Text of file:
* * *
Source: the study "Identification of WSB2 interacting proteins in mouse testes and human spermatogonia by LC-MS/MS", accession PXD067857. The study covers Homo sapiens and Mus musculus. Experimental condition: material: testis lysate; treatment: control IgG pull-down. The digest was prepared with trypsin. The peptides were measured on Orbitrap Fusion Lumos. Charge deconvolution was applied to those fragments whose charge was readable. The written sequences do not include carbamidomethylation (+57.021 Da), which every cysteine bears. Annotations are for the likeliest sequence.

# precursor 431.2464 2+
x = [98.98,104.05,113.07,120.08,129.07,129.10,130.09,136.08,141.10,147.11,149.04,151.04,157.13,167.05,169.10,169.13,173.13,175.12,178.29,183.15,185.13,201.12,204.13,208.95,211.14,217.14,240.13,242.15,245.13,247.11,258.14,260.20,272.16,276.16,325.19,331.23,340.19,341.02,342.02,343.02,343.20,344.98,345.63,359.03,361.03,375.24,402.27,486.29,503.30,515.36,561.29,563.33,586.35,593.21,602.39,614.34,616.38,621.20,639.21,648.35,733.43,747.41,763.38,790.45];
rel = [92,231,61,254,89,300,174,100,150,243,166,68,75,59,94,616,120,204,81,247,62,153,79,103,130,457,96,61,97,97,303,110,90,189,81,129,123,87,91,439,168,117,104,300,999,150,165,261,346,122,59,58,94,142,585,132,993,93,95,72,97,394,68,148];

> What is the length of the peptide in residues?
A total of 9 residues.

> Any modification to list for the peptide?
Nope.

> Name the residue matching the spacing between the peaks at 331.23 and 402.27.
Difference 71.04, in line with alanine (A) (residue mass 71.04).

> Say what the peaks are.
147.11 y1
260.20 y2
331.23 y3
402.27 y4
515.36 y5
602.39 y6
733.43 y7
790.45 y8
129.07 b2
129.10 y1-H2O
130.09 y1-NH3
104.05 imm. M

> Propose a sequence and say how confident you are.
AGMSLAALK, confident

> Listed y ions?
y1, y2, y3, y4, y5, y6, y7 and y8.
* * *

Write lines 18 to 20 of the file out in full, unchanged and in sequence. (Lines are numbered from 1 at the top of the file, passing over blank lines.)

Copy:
733.43 y7
790.45 y8
129.07 b2